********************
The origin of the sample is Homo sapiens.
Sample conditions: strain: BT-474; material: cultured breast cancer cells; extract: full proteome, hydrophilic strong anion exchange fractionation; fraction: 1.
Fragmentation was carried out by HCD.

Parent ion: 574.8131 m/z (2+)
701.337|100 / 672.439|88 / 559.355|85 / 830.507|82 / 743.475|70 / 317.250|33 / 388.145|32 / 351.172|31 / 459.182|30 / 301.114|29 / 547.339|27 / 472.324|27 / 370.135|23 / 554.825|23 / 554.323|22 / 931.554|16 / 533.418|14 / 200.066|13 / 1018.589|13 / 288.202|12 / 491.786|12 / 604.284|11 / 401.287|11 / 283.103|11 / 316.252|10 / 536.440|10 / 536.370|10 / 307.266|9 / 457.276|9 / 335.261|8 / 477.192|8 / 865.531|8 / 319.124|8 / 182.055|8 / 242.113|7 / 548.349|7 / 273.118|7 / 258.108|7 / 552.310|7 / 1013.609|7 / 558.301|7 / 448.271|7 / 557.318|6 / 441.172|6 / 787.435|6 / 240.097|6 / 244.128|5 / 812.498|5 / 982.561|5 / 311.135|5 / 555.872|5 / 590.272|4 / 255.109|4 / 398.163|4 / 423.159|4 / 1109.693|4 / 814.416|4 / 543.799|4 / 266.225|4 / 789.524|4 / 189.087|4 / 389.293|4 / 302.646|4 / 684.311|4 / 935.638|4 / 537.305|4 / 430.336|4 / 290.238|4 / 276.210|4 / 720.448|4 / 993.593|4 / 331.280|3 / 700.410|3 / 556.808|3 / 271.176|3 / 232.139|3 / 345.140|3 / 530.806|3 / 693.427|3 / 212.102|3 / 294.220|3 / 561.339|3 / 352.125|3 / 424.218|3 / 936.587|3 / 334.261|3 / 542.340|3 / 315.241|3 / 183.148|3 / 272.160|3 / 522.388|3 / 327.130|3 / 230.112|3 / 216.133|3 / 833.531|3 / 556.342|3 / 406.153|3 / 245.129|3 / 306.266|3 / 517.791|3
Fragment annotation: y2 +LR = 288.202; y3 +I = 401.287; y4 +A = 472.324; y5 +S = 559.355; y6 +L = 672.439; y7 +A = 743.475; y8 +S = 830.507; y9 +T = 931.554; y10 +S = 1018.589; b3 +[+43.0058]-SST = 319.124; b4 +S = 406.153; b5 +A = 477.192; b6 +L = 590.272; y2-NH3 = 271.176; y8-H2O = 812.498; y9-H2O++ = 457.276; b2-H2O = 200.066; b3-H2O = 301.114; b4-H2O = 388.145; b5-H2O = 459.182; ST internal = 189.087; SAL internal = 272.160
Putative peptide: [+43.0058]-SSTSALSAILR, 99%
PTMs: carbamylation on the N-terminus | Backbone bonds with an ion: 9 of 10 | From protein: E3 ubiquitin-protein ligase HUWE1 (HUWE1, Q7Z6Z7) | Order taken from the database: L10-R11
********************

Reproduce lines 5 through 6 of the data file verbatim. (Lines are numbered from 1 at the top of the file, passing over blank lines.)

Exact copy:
701.337|100 / 672.439|88 / 559.355|85 / 830.507|82 / 743.475|70 / 317.250|33 / 388.145|32 / 351.172|31 / 459.182|30 / 301.114|29 / 547.339|27 / 472.324|27 / 370.135|23 / 554.825|23 / 554.323|22 / 931.554|16 / 533.418|14 / 200.066|13 / 1018.589|13 / 288.202|12 / 491.786|12 / 604.284|11 / 401.287|11 / 283.103|11 / 316.252|10 / 536.440|10 / 536.370|10 / 307.266|9 / 457.276|9 / 335.261|8 / 477.192|8 / 865.531|8 / 319.124|8 / 182.055|8 / 242.113|7 / 548.349|7 / 273.118|7 / 258.108|7 / 552.310|7 / 1013.609|7 / 558.301|7 / 448.271|7 / 557.318|6 / 441.172|6 / 787.435|6 / 240.097|6 / 244.128|5 / 812.498|5 / 982.561|5 / 311.135|5 / 555.872|5 / 590.272|4 / 255.109|4 / 398.163|4 / 423.159|4 / 1109.693|4 / 814.416|4 / 543.799|4 / 266.225|4 / 789.524|4 / 189.087|4 / 389.293|4 / 302.646|4 / 684.311|4 / 935.638|4 / 537.305|4 / 430.336|4 / 290.238|4 / 276.210|4 / 720.448|4 / 993.593|4 / 331.280|3 / 700.410|3 / 556.808|3 / 271.176|3 / 232.139|3 / 345.140|3 / 530.806|3 / 693.427|3 / 212.102|3 / 294.220|3 / 561.339|3 / 352.125|3 / 424.218|3 / 936.587|3 / 334.261|3 / 542.340|3 / 315.241|3 / 183.148|3 / 272.160|3 / 522.388|3 / 327.130|3 / 230.112|3 / 216.133|3 / 833.531|3 / 556.342|3 / 406.153|3 / 245.129|3 / 306.266|3 / 517.791|3
Fragment annotation: y2 +LR = 288.202; y3 +I = 401.287; y4 +A = 472.324; y5 +S = 559.355; y6 +L = 672.439; y7 +A = 743.475; y8 +S = 830.507; y9 +T = 931.554; y10 +S = 1018.589; b3 +[+43.0058]-SST = 319.124; b4 +S = 406.153; b5 +A = 477.192; b6 +L = 590.272; y2-NH3 = 271.176; y8-H2O = 812.498; y9-H2O++ = 457.276; b2-H2O = 200.066; b3-H2O = 301.114; b4-H2O = 388.145; b5-H2O = 459.182; ST internal = 189.087; SAL internal = 272.160